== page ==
America’s confidence in its public schools is sagging to historic lows. The pandemic revealed a system that is ill-prepared to teach students and — even worse — a desire to not return to school buildings. When children did finally return to the classroom, masking mandates proved to be a struggle. Unfortunately, this struggle continues, as some of America’s largest school districts have resorted to masking once again during the upcoming start of the school year.
All of this has led to a breakdown in trust between families and public school districts. A recent Gallup poll revealed only 28% of Americans say they have a great deal of confidence in public schools, the second lowest level on record. Like our country, much of the polling data shows a sharp division between Republicans and Democrats. Republican support has plunged, while Democrat support has dipped five points. In a bad sign for districts, approval from Independents has dropped nine points.
This should be the moment our government leaders and school districts looked inward to solve this crisis.
It never happened. It still hasn’t.
What did happen?
The Biden administration went after public charter schools. You know — the schools that actually kept teaching during the pandemic, while districts fumbled and ultimately failed our children. President Biden did this by enacting new Charter Schools Program rules that attempt to federalize charter schools and bog them down in bureaucratic, cumbersome rules designed to restrict growth.
This was a wake-up call to the 3 million American families who believe in charter schools — and many more who already were frustrated with their school districts. It also should be a signal to Congress and state legislatures that action must be taken to blunt this misguided attempt to limit school choice.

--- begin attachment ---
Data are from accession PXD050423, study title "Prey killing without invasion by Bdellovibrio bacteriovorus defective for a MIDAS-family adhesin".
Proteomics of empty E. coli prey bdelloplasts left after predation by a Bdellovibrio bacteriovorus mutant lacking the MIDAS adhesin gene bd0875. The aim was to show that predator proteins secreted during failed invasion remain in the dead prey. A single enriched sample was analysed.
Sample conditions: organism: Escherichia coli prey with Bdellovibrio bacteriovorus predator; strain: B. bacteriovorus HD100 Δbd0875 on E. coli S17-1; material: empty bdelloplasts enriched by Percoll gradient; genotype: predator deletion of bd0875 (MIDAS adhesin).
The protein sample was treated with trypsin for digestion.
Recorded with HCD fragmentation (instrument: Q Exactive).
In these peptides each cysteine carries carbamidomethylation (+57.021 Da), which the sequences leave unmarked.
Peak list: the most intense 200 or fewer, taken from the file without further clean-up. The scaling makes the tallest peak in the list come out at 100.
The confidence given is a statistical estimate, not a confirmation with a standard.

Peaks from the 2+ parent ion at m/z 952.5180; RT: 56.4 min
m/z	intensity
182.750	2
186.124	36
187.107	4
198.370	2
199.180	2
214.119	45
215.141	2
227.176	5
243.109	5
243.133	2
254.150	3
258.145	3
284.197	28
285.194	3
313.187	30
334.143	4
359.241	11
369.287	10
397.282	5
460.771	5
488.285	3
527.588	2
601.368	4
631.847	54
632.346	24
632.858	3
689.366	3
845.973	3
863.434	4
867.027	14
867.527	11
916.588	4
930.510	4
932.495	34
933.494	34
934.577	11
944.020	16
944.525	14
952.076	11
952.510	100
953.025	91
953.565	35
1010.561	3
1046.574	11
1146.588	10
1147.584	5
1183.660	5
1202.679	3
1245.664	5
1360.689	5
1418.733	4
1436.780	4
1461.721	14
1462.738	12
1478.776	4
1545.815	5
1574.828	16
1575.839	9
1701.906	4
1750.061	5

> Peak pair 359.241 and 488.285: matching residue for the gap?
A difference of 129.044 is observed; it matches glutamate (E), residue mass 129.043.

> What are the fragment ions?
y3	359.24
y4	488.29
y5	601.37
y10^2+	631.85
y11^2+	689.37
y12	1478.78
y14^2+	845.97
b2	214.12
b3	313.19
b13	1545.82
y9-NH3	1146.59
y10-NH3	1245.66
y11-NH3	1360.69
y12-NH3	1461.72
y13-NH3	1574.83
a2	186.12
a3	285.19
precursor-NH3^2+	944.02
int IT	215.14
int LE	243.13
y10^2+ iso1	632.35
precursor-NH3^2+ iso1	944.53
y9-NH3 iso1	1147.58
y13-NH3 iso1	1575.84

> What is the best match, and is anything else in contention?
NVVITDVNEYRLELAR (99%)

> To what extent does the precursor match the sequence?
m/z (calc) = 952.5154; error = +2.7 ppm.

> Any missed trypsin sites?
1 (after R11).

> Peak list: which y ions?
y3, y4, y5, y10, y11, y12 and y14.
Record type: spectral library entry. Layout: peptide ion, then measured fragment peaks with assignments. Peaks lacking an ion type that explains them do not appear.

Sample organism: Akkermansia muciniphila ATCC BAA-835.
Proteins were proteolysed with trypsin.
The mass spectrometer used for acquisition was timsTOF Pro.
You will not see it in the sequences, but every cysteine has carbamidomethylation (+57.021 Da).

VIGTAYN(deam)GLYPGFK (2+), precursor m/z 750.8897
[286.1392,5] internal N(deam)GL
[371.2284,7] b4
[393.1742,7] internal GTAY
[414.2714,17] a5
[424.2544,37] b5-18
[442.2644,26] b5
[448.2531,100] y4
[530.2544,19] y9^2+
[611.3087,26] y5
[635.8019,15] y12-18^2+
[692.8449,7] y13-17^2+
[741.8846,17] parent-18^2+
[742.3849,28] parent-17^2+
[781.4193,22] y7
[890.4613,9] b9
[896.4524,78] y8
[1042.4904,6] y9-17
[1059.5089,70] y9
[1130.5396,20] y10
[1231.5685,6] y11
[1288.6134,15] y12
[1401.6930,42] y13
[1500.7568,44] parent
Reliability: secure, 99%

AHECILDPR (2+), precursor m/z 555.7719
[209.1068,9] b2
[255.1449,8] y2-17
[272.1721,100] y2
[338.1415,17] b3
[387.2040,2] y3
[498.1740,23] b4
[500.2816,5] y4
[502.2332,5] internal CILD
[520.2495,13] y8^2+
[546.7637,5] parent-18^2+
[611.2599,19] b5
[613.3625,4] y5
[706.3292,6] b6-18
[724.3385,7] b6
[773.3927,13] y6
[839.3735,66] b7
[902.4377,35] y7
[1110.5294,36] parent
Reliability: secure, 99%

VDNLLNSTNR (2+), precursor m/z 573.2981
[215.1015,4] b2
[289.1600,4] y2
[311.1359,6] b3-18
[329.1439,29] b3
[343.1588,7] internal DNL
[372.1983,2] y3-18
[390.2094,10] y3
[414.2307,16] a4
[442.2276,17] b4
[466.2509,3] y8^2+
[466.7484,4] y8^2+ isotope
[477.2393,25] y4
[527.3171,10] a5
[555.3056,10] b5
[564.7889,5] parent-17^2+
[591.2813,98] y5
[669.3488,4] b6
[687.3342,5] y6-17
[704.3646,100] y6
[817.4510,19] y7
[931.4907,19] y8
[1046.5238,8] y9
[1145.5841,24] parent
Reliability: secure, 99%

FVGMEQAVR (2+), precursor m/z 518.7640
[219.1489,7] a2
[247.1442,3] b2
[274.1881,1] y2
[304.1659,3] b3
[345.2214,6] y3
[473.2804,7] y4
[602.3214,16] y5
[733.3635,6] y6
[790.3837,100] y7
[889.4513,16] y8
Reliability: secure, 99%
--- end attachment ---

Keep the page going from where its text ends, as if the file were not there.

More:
It should alarm everyone that rather than work to address the pandemic failures of school districts, Mr. Biden went after the schools that compete with them for students. Not surprisingly, charters are seen as a threat to the deep-pocketed special interests that have long supported the president — teachers unions. Only in public education is competition seen as a bad thing.
Public charter schools should have the opportunity to open wherever they’re needed, but the Biden administration has built roadblocks designed to prevent the opening of more schools. They do so by saying charters are not held accountable, which is the height of hypocrisy.
Traditional public schools have received billions in pandemic recovery dollars on top of what they already receive annually through state budgets — without any strings attached. Not millions of dollars, billions of dollars. Those are our tax dollars.
Meanwhile, charter schools are held strictly accountable by states. In fact, they can be closed unless their charters are renewed. To be renewed, they must submit voluminous reports that outline student progress and plans for the future. Even better, parents like me can pull our children if we don’t see continued improvement. What a wonderful concept: parents choosing schools they deem best for their children and holding them accountable with their tax dollars.
Unfortunately, not all families can do this when politicians work to stymie public school choices in order to keep the money funnel moving to districts, even those with a history of failing generations of children. For poor rural and urban families, private schools aren’t possible, either. Just imagine knowing that your children attend a failing school, and you can’t do anything about it because you can’t afford to send them elsewhere. And worse, your government is actively preventing you from sending them to a better public school, in this case, a charter school.
This politicization of our public education system in America must stop. It can if leaders like our president start putting our children first. That means allowing parents to decide what public schools are the best for their children, and not taking draconian measures to destroy their options.
Until that happens, it’s on Congress to take action and stop Mr. Biden. The president doesn’t know what’s best for my children. I do.
• Letrisha Weber is the president of the National Coalition for Public School Options. For more information, see publicschooloptions.org.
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